Risk taxonomy is the framework of naming, organization and managing the relationships to manage your risk information. Your ERM program and any Enterprise Risk Management (ERM) software you use depends upon it.
Most organizations have an organizational chart of how their people are connected. To be effective in risk management, organizations must also have an organizational chart of how their business processes are connected to create accountability and focus on business value.
The first step is to name, categorize and connect your business processes and sub-processes.
• WHY: Establishing business process level accountability for risk: The foundation for enterprise risk management is identifying an organization's business processes and recognizing the owners as accountable for risk vulnerabilities, compliance and performance goals.
Because all business activities are within business processes, all risks and mitigation activities also fall within processes. Therefore, defining processes is the first step in leveraging efficiencies and creating transparency for risk management, compliance and business performance improvement.
• WHAT: Focusing on business value with Performance Management: A business process is a set of coordinated tasks and activities that lead to accomplishing a specific organizational goal. Business processes include customer facing areas, those providing support functions as an internally shared service, or areas performed by an outsourced partner.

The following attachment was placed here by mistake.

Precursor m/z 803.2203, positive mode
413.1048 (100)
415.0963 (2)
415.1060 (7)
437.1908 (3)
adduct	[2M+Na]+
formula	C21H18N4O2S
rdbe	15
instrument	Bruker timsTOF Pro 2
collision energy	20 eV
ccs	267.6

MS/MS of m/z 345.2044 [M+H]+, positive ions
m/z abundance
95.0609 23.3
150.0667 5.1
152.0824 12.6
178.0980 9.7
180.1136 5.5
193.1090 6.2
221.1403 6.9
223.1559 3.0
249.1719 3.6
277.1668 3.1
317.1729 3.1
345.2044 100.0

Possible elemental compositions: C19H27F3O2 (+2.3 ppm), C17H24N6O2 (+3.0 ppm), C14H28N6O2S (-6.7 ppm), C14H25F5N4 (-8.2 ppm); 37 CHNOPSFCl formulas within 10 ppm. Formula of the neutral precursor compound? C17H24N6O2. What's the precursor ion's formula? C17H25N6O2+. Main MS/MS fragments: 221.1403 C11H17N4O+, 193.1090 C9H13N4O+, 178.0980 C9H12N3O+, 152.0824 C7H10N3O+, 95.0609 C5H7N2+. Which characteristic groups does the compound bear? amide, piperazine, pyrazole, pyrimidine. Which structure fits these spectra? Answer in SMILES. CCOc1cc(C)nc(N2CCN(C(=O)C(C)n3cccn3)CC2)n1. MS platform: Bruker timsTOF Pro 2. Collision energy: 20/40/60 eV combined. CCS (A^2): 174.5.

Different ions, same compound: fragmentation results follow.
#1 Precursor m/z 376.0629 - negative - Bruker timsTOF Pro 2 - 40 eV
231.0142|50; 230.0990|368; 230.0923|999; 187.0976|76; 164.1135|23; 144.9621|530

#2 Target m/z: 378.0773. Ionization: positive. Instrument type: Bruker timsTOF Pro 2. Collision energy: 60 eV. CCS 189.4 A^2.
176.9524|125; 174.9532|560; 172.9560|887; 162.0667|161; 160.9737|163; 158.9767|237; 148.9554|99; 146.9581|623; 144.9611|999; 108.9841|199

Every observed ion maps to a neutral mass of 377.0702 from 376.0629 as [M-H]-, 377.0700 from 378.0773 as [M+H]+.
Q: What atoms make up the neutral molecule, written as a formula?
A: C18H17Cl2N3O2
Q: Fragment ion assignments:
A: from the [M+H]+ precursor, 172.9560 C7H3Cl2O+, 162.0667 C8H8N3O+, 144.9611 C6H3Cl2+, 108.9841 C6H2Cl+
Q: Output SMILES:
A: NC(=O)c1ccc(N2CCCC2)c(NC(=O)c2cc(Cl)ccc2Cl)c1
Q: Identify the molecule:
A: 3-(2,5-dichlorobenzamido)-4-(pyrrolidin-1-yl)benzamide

End-to-end processes consist of multiple levels of sub-processes. The level of granularity, meaning the extent to which processes are broken down into smaller processes, evolves over-time. You may choose to get granular in areas of greater priority to the company and fill out the others over time.
• WHERE: Consolidating existing risk assessment templates: Business Processes names, structure and their owners are typically already known within an organization and maintained by various functional areas such as finance, internal audit, HR, business continuity, process improvement, quality management, or other departments. There should be only one way to call and organize business processes enterprise wide, otherwise known as a taxonomy or naming convention. The ERM team has the responsibility to locate these lists and agree on a common single naming convention for the enterprise.
Business Process Owner: the individual(s) responsible for process design and performance. The process owner is accountable for sustaining the gain and identifying risk and future improvement opportunities on the process.
Risk Owner: the individual who is accountable for the validation, assessment and action plan to care for particular risks within the process.
The Process Owner is typically the risk owner. When is this not the case? When the business process is outsourced. Activities can easily be outsourced, but the ownership for the risks within such activities can never be outsourced and must remain managed within the organization.
The next step in building a risk taxonomy is managing resource allocation, the naming and categorizing of all the key people, systems, and vendor products and services used by these business processes.
Look out for my next blog on these topics! In the meantime, watch a complimentary 20 minute webinar: Streamlining Governance through ERM to learn more.